A chemically altered form of vitamin E mixed into mouse chow dramatically reduced spread of aggressive mammary cancer in mice, suggesting that the compound in pill form could be used to treat human metastatic cancer, according to a report in the October 1 issue of the journal Cancer Research.
The study, by investigators at the University of Arizona, is the first to show that the synthetic compound has potent anti-cancer properties when given in the simplest way possible - as a dietary supplement.
"We tried other ways of delivering different forms of the synthetic vitamin, such as by force feeding and injections, but found that one form, á-TEA, was more effective when incorporated into food, and that makes it much more clinically useful," said the study's lead investigator, Emmanuel T. Akporiaye, Ph.D., professor in the Department of Immunobiology at the University of Arizona.
Mice eating the super chow had a 4.8-fold reduction in the number of tumors that spread to the lungs, compared to control mice, Akporiaye said. An even greater effect was seen when the animals began eating á-TEA-laced food as a cancer preventive, he said.
"These preliminary studies are very promising, and it could be that combining this synthetic vitamin E derivative with other anti-cancer treatments may offer the potential of both treating and preventing human breast cancer," Akporiaye said.
Although vitamin E (alpha tocopherol) is an anti-oxidant, it cannot destroy tumor cells by itself, he said. To improve the vitamin, derivatives have been created by swapping a hydroxyl chemical group with an acid. One is alpha-tocopheryl succinate (á-TOS), which used a succinic acid residue, and another is alpha-tocopheryloxyacetic acid (á-TEA), which used acetic acid.
Replacing the hydroxyl group in vitamin E helps force cancer cells to self destruct, Akporiaye said, because the compounds work to free up pro-apoptotic proteins that are normally held in check within cells. "Cell survival is maintained when pro-apoptotic proteins are confined, and these synthetic forms of vitamin E release them, pushing the cell into committing suicide," he said.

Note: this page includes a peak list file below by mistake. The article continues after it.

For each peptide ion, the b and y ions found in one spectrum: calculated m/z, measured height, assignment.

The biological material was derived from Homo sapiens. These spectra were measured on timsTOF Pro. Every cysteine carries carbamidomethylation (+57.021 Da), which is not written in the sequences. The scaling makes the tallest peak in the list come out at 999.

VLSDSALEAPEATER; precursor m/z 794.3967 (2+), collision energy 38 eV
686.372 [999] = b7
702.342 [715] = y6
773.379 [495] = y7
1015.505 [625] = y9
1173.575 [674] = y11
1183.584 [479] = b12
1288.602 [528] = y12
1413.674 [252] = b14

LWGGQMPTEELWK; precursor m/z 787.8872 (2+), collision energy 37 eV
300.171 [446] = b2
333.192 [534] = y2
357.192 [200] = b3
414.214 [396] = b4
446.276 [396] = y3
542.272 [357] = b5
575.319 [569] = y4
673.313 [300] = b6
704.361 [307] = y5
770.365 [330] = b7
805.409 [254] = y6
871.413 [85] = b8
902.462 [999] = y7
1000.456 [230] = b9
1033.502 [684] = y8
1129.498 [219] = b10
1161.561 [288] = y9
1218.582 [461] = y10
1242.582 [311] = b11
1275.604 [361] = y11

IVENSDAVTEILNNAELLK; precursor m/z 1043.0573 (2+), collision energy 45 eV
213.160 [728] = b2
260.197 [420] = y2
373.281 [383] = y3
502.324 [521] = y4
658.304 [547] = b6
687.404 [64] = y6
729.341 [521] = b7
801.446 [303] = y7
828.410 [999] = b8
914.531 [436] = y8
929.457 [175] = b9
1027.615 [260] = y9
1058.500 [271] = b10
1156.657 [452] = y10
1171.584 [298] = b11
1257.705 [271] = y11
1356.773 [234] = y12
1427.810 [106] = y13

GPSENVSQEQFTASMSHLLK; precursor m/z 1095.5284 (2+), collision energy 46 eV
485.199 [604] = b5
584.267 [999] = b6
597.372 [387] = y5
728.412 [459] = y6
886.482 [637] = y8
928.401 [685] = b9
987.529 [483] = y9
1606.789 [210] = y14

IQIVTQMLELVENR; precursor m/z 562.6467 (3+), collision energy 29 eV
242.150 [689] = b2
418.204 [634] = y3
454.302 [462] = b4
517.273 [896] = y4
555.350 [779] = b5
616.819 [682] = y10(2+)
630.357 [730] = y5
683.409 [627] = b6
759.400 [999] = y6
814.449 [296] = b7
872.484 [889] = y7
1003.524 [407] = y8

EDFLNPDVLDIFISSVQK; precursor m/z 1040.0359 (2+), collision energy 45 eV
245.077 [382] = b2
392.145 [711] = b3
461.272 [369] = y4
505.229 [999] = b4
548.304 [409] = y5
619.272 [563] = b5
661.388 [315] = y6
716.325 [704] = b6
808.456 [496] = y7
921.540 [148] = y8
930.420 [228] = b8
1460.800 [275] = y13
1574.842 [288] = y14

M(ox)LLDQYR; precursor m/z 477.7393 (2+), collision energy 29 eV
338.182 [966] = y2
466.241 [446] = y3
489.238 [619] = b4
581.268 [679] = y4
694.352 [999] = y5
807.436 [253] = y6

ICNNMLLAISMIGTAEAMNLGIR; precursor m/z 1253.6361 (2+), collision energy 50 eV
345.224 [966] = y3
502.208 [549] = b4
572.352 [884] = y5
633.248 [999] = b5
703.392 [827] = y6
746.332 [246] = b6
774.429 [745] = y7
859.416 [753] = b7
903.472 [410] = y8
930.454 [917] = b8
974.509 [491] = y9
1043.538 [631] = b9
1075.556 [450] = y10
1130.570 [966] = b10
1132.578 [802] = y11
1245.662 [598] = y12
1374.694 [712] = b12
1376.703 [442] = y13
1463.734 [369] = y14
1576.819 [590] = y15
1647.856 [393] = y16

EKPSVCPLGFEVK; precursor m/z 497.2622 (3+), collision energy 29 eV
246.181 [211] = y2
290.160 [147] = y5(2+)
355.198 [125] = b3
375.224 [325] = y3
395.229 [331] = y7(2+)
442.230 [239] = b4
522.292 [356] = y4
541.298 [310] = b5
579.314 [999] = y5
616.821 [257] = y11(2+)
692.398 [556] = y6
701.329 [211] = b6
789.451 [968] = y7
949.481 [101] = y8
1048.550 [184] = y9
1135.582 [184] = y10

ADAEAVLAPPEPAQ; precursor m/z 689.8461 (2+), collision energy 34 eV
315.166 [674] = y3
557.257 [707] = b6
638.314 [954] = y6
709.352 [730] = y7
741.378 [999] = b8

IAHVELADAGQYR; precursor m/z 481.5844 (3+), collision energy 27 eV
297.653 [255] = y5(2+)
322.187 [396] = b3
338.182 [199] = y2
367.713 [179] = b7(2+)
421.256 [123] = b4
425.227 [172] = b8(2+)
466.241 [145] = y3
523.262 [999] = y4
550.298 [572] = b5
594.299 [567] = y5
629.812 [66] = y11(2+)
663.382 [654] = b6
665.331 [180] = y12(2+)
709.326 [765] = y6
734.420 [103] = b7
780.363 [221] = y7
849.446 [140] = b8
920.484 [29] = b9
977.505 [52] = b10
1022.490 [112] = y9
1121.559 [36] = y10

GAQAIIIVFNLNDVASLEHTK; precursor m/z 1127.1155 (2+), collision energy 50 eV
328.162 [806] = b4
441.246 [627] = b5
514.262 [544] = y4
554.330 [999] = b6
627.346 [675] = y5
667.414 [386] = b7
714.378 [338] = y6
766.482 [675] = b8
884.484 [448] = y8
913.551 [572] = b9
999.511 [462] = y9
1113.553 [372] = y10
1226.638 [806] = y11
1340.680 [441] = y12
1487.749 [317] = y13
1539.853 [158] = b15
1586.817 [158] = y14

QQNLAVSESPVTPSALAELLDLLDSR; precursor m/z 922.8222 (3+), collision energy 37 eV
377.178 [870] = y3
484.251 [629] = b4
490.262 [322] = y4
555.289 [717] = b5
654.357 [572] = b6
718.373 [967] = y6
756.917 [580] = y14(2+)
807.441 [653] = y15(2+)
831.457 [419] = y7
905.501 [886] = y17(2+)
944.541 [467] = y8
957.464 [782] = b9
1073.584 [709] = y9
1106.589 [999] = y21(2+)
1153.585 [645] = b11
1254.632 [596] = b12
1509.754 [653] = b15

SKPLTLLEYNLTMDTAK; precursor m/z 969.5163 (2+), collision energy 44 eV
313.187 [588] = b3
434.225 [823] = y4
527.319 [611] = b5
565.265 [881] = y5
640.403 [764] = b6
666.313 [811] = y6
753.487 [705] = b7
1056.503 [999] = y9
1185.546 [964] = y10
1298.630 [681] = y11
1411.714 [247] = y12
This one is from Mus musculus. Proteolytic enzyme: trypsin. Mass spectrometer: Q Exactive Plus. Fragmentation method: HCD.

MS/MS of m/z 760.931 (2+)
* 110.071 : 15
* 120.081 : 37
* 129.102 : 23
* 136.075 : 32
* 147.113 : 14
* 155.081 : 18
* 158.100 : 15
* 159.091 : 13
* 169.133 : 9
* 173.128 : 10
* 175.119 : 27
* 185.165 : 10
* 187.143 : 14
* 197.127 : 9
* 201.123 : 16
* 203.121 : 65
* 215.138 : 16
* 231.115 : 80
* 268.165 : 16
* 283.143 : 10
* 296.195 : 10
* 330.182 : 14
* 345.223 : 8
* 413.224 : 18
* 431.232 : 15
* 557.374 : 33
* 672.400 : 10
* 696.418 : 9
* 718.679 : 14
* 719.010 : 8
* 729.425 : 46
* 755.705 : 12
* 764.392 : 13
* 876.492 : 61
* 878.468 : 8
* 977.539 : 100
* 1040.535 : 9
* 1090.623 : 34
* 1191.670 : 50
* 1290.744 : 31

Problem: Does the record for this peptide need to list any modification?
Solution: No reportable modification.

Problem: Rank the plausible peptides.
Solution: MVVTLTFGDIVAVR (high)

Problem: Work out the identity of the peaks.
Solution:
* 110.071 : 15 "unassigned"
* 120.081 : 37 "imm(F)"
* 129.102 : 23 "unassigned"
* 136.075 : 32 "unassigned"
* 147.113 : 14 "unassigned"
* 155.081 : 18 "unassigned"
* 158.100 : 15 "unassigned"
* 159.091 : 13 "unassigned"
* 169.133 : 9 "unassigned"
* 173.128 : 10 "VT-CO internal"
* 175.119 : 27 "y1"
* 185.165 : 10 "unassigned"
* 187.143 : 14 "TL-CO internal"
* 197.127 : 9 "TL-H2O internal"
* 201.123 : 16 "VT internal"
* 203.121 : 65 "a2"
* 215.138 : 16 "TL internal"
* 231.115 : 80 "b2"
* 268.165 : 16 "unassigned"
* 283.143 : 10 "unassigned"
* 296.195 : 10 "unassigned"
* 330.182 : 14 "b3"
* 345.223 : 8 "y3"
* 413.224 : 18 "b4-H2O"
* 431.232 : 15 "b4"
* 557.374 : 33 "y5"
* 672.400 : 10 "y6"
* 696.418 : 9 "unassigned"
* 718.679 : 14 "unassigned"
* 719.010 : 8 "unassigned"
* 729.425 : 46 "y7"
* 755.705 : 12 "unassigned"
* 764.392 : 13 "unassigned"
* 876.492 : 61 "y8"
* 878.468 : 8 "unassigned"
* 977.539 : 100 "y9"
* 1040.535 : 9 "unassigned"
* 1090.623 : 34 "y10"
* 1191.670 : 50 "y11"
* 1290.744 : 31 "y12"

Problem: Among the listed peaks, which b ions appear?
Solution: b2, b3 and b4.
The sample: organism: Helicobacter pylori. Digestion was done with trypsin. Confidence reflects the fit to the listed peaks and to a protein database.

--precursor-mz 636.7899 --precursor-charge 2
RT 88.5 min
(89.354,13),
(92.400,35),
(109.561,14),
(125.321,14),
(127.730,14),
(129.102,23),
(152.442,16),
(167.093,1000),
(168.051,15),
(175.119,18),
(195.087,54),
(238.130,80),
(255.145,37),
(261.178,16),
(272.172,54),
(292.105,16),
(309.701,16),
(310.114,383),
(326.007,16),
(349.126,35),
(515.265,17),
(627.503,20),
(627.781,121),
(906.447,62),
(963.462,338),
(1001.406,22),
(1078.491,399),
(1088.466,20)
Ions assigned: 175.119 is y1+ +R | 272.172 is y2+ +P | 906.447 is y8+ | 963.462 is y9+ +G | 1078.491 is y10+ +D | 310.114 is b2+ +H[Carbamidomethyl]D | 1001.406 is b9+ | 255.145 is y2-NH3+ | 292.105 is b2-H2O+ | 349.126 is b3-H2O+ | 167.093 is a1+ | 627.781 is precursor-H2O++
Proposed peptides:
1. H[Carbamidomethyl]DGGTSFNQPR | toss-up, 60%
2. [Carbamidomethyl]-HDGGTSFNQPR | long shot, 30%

"Only a little part of vitamin E is changed in these synthetic derivatives, but they show amazing anticancer properties, and they selectively target tumor cells," Akporiaye said.
To make the synthetic vitamins water soluble (not fat soluble like natural vitamin E), researchers have added sodium hydroxide. In this way, these vesiculated forms, called Vá-TOS and Vá-TEA, can be delivered clinically through injection or oral gavage (feeding through a tube), and experiments have shown they can treat melanoma, lung and breast cancer in rodent models.
In this study, the Arizona researchers evaluated the anti-tumor effect of Vá-TOS and Vá-TEA on mice with an aggressive form of mammary cancer that is similar to human breast cancer that readily metastasizes. They also looked at how well á-TEA would affect tumor growth if incorporated into the food ("chow") that the mice ate.
They found that injecting Vá-TOS or Vá-TEA into the peritoneal cavity of the mice reduced the average volume of tumors by two fold, compared to control mice that did not receive the injections. Administering Vá-TOS daily through a feeding tube had the same effect on tumor size, but Vá-TOS was ineffective when delivered in this way, Akporiaye said. "We found that Vá-TOS wasn't stable, and returned to its natural vitamin E state," he said.
To gauge the effectiveness of a dietary treatment, the researchers had special rat chow manufactured that incorporated a fairly large quantity of á-TEA into the food. They then tested the chow as a cancer preventive and as a cancer treatment.
For the prevention study, the mice ate á-TEA chow starting on the same day that they were injected with rodent mammary tumor cells known to spread quickly to the lungs and bones. The mice were allowed to eat as much food as they wanted, and at the end of 29 days, the average tumor volume was reduced by 6.7-fold, compared to control mice who had not been fed á-TEA.
In the therapy experiment, mice started eating á-TEA chow 11 days after tumors were implanted, and in the experimental group, there was a 3.6-fold reduction in average tumor volume compared to control mice, Akporiaye said.
In both preventive and therapeutic studies, mice fed á-TEA chow had a 4.8-fold reduction in the number of tumors that had spread to the lungs, compared to control mice. "The results were very impressive," he said. "The chow was very effective in slowing down the growth rate of the tumor and significantly reducing metastases."
The á-TEA diet produced no visible adverse side effects, not even weight loss, Akporiaye said.
"The combined characteristics of ease of delivery, relevance of route of delivery and selectivity for killing tumor cells suggest that dietary á-TEA may be useful for treating metastatic breast cancer," he said.
The researchers are now testing the effect of reduced doses of á-TEA in the chow and plan to test the synthetic vitamin in combination with dendritic cell immunotherapy. "When you kill tumor cells, they release antigens that can be picked up by specialized cells that stimulate the immune system,, and this two-step process could provide a longer lasting outcome," Akporiaye said.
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